Puppet: Dipping my toes in the water

A need has arisen to get to grips with Puppet, a configuration management tool aimed at simplifying the management of large clusters of servers by creating a 'template' that's then applied to multiple devices, rather than making configuration changes manually to each server.

The tutorial below is heavily drawn from Melissa Anderson's Digital Ocean tutorial here, but I tend to find writing something down helps it stick, so here goes.


You will need 3 Ubuntu 16.04 Servers, each with a non-root user with sudo privileges. I used virtual machines rather than physical hardware.


Each puppet client, known as an 'agent' needs to be able to locate the puppet master. This is done using DNS. By default a puppet agent will lookup 'puppet' so for simplicity add the IP of the master to your /etc/hosts file-

nano /etc/hosts

Add the following, editing to include the correct IP-    puppet

Configuring the Puppet Master

Firstly we will need to install the puppet repository-
curl -O
sudo dpkg -i puppetlabs-release-pc1-xenial.deb
sudo apt-get update

And then install the puppetserver package-
sudo apt-get install puppetserver

The tutorial recommends on increasing the available RAM to the puppetmaster to 3 Gb. This seems a little excessive, but OK-

Open the file-
sudo nano /etc/default/puppetserver

Edit the contents to include 3g-
JAVA_ARGS="-Xms3g -Xmx3g -XX:MaxPermSize=256m"

Start the service-
sudo systemctl start puppetserver

Check to make sure the Puppet Master is running without any issues-
sudo systemctl status puppetserver

If its running, enable it on bootup-
sudo systemctl enable puppetserver

Configuring the Puppet Agents

The following instructions will need repeating on all agents. 

We will also need to install the puppet repository on the agents-
curl -O
sudo dpkg -i puppetlabs-release-pc1-xenial.deb
sudo apt-get update

And then install the puppet package-
sudo apt-get install puppet

Start the service-
sudo systemctl start puppet

And enable it on bootup-
sudo systemctl enable puppet

Signing Agent Certificates

For security, puppet uses certificates to verify the agents are who they say they are. When a new agent contacts the master, it's necessary to verify the certificate before it can pull a configuration. There are certain ways to automate this, but for now we will do it manually.

To list all certificate requests run the following command-
sudo /opt/puppetlabs/bin/puppet cert list

You should see something like the following. If a row is prefixed with a '+' it means its already been signed-
  "sys01-puppet-agent-01" (SHA256) 25:79:4C:97:7B:19:EB:ED:C5:03:AC:7C:AA:BA:73:2D:F9:98:11:CC:74:01:F4:7B:00:84:08:CF:59:F6:28:EF
  "sys01-puppet-agent-02" (SHA256) 77:BB:A2:A3:18:EA:DC:5D:F5:78:17:8C:FA:14:67:1D:85:A8:57:4B:2E:0A:18:3B:E6:8C:2B:D3:FA:EA:F0:03

To sign a certificate you can run the command below. In a high security environment you'd want to verify the fingerprint, but for now lets just go ahead-
/opt/puppetlabs/bin/puppet cert sign sys01-puppet-agent-01

You should see the following-
Signing Certificate Request for:
  "sys01-puppet-agent-01" (SHA256) 25:79:4C:97:7B:19:EB:ED:C5:03:AC:7C:AA:BA:73:2D:F9:98:11:CC:74:01:F4:7B:00:84:08:CF:59:F6:28:EF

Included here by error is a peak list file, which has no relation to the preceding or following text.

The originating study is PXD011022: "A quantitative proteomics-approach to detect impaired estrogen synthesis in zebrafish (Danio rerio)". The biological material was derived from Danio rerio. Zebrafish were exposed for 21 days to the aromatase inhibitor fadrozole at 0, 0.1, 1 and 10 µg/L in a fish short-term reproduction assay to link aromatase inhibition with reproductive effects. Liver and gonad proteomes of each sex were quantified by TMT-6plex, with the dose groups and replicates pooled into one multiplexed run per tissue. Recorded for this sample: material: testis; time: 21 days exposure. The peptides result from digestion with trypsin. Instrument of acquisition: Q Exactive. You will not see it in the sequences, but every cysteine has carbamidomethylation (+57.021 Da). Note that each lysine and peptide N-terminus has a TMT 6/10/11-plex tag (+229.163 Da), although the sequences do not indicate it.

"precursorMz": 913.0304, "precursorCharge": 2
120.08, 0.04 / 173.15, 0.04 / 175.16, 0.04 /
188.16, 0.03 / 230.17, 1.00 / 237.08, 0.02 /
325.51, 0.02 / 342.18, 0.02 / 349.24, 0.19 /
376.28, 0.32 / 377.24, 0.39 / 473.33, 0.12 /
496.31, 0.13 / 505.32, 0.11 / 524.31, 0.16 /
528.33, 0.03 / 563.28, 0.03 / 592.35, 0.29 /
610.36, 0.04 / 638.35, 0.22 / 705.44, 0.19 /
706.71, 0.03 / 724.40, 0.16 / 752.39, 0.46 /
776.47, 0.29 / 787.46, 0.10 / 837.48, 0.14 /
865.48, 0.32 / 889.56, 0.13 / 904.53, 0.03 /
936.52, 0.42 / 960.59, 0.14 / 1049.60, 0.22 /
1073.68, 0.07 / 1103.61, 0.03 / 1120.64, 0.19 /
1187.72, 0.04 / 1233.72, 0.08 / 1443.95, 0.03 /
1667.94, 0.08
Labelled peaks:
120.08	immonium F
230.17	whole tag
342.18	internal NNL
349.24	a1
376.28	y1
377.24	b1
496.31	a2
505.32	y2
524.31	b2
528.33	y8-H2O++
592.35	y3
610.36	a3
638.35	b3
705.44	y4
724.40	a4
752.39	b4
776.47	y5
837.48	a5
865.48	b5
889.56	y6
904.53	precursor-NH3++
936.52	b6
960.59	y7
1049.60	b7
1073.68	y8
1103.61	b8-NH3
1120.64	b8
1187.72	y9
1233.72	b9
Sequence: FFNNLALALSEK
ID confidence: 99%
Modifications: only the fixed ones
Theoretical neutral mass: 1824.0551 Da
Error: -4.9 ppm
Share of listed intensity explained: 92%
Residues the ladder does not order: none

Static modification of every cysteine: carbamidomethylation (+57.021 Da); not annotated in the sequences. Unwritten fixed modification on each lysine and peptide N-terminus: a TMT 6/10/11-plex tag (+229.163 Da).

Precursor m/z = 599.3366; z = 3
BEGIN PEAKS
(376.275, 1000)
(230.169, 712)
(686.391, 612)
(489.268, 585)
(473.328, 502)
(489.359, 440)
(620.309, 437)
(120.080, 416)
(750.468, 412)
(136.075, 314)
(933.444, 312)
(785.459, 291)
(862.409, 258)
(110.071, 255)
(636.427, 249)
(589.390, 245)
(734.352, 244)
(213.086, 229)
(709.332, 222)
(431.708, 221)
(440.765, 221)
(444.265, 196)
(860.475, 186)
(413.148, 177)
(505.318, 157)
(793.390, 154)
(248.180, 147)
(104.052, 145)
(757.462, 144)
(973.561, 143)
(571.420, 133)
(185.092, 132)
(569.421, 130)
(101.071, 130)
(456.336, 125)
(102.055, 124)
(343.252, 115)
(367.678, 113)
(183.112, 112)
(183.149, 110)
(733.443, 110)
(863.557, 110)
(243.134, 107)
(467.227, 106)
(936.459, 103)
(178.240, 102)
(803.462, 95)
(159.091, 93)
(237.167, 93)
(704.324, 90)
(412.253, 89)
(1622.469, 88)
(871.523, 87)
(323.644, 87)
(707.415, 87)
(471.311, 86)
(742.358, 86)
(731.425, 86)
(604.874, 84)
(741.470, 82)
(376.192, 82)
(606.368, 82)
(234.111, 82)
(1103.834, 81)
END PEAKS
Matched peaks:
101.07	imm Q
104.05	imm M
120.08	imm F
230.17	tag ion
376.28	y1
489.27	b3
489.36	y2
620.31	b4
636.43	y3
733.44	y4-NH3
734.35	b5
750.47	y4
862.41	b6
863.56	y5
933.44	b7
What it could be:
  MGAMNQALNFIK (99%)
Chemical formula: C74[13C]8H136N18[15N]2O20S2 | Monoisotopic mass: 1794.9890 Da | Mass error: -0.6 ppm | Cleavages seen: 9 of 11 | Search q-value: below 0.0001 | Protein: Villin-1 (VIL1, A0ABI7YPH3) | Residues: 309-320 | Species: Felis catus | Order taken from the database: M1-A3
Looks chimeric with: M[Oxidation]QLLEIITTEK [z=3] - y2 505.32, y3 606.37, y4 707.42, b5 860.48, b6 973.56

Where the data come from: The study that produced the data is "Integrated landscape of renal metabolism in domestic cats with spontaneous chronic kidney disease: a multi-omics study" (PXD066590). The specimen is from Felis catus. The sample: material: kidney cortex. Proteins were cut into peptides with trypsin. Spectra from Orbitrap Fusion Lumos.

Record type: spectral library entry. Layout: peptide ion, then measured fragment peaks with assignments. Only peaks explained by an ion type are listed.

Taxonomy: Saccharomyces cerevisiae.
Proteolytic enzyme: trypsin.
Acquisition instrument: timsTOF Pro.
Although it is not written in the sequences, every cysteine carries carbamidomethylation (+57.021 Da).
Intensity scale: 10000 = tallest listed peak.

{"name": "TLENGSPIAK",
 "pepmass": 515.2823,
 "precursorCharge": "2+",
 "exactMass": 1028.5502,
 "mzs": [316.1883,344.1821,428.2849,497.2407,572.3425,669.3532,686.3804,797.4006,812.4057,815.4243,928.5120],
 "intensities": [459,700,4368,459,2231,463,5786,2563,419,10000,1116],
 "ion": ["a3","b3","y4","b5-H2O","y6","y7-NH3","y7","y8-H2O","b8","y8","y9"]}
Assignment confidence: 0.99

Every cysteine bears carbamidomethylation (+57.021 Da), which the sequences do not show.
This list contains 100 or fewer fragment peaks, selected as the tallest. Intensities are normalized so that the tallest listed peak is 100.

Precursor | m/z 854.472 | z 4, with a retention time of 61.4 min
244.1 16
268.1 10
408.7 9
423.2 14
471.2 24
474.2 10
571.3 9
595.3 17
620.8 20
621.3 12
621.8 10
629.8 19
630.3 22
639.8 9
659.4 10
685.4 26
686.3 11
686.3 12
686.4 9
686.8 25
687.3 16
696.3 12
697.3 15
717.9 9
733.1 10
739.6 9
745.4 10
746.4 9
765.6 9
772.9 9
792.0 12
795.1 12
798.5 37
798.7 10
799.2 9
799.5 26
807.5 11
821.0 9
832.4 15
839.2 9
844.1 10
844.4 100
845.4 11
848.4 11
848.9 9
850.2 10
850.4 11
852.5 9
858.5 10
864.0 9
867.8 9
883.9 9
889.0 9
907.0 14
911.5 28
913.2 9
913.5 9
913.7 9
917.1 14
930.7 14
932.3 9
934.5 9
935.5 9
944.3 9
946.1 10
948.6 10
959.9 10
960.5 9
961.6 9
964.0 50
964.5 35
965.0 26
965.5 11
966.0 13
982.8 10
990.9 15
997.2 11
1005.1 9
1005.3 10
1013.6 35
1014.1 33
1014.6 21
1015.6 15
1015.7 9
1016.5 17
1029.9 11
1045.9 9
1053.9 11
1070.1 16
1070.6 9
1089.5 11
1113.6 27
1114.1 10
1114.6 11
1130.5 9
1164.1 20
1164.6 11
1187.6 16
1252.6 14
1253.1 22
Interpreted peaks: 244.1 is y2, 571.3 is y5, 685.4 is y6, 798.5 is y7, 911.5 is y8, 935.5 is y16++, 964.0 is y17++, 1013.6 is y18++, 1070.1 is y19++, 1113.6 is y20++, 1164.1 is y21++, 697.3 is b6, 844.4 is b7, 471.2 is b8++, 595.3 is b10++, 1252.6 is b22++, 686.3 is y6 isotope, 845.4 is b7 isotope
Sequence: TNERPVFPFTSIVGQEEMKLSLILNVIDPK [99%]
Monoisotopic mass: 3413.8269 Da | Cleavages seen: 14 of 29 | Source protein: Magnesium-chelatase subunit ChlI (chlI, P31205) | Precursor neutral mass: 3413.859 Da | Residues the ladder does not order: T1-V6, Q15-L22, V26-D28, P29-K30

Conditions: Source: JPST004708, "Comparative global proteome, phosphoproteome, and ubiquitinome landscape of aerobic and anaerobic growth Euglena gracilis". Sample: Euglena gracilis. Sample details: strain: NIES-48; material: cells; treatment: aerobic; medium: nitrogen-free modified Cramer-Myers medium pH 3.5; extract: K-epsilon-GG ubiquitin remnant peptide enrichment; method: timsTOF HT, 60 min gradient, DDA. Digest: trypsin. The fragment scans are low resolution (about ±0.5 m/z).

Notice: Signed certificate request for sys01-puppet-agent-01
Notice: Removing file Puppet::SSL::CertificateRequest sys01-puppet-agent-01 at '/etc/puppetlabs/puppet/ssl/ca/requests/sys01-puppet-agent-01.pem'

You can also sign all pending requests at once-

sudo /opt/puppetlabs/bin/puppet cert sign --all

Starting to manage the agents

Now the agents are connected and authorised we can start managing them via the puppet master. A configuration is saved in a file known as a manifest, and these files end in .pp

Lets create the default manifest-
sudo nano /etc/puppetlabs/code/environments/production/manifests/site.pp

Enter the following-
file {'/tmp/it_works.txt':                        # resource type file and filename
  ensure  => present,                             # make sure it exists
  mode    => '0644',                              # file permissions
  content => "It works on ${ipaddress_eth0}!\n",  # Print the eth0 IP fact

By default each agent will 'pull' its configuration every 30 minutes, however it's possible to force it by running the following command on an agent.
sudo /opt/puppetlabs/bin/puppet agent --test

You should see the following output-
Info: Using configured environment 'production'
Info: Retrieving pluginfacts
Info: Retrieving plugin
Info: Caching catalog for sys01-puppet-agent-01
Info: Applying configuration version '1496184394'

And you can then cat /tmp/it_works.txt to verify it's worked-

root@SYS01-PUPPET-AGENT-01:/home/matthew# cat /tmp/it_works.txt 
It works on !

Note: For some reason my 'fact' hasn't substituted. This is something I will look into.

For the second agent, you can wait half an hour (or less, depending on when it last updated), and it_works.txt should work without any user input on the agent itself.


The above tutorial covers the very basics of using Puppet. A big thanks to Melissa Anderson for the original content that helped me get to grips with it.

Having studied some of the documentation and walked through the above steps,  it appears logical to use and I've not been overwhelmed by jargon or buzzwords, so far.

I currently have several VMs that are all manually managed, so I'm looking forward to using this tool to make things easier, and reproducible. 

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